Since a ride from Reykjavik to Hveragerði takes around half an hour, you don’t want to hire a taxi. That would cost way too much. Instead, you could rent a car or take the bus. Bus tickets need to be purchased in advance from either the tourist information or at the coach station in Mjódd. You need six tickets for a return trip. From Mjódd station, take bus 51 or 52 and get off at Hveragerði/Shell.
[su_note note_color=”#d2d2d2″ radius=”0″]If you are travelling solo and want the hassle taken out of bus tripping and/or some nice travel company, why not book a tour? There are group hiking tours you can book online.[/su_note]
How to Get from Hveragerdi to Reykjadalur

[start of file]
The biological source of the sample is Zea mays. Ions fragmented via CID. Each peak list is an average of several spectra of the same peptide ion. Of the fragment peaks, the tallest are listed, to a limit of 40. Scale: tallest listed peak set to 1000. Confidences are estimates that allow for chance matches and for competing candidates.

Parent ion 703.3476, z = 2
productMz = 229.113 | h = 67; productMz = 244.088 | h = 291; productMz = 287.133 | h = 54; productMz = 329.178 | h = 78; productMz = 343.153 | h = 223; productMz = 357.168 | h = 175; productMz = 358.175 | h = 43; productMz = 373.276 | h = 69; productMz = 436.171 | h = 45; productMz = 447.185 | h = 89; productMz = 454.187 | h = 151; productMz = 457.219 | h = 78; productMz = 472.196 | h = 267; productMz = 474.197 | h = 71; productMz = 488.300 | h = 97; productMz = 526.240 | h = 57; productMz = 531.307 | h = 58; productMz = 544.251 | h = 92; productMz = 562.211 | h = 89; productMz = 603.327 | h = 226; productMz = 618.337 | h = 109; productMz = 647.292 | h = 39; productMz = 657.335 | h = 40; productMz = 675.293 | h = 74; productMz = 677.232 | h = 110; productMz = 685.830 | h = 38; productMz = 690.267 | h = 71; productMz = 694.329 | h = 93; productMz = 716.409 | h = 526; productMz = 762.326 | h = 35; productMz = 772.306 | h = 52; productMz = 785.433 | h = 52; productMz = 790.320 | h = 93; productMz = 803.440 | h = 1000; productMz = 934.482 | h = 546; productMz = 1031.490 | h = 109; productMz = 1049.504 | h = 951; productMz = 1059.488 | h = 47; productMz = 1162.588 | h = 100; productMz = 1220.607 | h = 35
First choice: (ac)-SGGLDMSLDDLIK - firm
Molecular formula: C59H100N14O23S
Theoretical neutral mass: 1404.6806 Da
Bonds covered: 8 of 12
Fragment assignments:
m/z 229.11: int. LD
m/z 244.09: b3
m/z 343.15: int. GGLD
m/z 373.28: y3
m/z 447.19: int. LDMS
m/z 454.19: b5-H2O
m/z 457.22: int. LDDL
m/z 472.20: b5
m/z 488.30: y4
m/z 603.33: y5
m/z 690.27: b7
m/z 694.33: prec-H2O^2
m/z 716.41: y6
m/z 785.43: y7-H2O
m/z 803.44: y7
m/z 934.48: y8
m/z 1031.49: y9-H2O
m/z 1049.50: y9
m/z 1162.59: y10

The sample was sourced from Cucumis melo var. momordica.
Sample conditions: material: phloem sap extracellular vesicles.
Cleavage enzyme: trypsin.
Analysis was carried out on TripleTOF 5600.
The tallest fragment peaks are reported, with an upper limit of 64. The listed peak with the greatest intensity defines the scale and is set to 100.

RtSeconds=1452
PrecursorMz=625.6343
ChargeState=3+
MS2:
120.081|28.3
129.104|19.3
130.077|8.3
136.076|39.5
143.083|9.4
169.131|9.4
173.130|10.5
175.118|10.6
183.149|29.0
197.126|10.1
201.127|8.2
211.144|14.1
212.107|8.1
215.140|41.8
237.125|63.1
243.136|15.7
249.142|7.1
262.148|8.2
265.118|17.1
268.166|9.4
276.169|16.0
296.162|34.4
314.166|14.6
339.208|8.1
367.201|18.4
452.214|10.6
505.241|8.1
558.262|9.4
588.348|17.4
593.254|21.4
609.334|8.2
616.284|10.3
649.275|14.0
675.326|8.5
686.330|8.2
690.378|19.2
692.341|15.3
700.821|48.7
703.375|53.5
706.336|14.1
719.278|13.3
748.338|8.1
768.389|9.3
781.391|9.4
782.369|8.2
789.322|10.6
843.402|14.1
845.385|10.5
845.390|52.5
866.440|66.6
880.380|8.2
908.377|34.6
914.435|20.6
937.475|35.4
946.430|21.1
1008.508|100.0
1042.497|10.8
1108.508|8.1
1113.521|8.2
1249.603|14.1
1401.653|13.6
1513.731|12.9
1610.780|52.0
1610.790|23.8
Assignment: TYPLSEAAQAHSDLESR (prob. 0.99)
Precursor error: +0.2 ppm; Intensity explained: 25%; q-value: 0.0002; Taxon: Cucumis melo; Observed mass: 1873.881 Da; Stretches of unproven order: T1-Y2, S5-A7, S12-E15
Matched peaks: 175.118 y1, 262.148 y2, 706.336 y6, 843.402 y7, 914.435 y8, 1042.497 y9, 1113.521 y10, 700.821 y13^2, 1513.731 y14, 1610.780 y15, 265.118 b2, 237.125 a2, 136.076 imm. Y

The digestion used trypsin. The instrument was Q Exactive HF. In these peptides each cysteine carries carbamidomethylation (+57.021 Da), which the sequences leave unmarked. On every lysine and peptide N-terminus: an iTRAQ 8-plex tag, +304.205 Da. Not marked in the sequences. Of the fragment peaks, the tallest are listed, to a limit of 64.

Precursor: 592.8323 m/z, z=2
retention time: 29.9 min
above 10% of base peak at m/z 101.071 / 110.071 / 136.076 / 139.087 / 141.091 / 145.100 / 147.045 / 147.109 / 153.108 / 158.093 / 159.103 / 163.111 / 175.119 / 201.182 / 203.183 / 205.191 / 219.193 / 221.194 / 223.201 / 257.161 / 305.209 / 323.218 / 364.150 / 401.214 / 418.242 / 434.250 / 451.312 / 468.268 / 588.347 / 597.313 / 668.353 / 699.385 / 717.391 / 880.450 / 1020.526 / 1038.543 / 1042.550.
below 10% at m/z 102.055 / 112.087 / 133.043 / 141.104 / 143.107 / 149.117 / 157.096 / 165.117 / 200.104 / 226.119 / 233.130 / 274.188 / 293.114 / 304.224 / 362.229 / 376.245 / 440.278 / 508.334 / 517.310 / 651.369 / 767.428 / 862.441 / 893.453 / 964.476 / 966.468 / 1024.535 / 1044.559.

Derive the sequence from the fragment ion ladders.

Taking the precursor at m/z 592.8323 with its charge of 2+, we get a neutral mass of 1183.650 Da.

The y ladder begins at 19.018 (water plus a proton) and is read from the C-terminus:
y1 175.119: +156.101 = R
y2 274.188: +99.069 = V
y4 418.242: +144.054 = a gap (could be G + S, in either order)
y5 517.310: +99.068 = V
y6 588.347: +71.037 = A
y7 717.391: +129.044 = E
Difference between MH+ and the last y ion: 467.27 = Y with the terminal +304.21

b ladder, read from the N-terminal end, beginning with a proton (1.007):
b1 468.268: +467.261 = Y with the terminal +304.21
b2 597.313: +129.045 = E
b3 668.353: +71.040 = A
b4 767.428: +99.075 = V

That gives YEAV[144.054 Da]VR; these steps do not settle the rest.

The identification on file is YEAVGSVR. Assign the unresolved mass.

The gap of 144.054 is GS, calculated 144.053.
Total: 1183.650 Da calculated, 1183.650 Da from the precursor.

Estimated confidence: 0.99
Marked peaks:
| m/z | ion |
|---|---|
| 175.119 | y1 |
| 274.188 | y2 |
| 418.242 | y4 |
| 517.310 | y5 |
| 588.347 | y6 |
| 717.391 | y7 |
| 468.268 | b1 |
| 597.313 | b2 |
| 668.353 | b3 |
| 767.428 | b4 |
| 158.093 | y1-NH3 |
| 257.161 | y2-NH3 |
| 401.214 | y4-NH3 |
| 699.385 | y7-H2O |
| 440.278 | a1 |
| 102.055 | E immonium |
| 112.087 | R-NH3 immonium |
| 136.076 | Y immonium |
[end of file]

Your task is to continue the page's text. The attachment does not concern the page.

To get to Reykjadalur from Hveragerði, you can take a taxi, which takes roughly 6 minutes. There are no taxis waiting around the bus stop, so you would need to call one or have one waiting for you. Alternatively, you can follow the hiking trails along the river on either side to the parking lot and then steam valley, which takes around 2 hours if you walk slowly and take a gazillion photos of the beautiful landscapes.
From the bus stop, walk towards petrol station, past the ruins with graffiti and turn right. The hike up until the petrol station is very pleasant and mostly level. It seamlessly melds into the Hveragerði hot spring hike but the path gets somewhat steep albeit not difficult afterwards. Follow the signs to get to the Hveragerdi hot spring river trail. (It’s 3km away.)
What You Should Know about Safety When Hiking in Iceland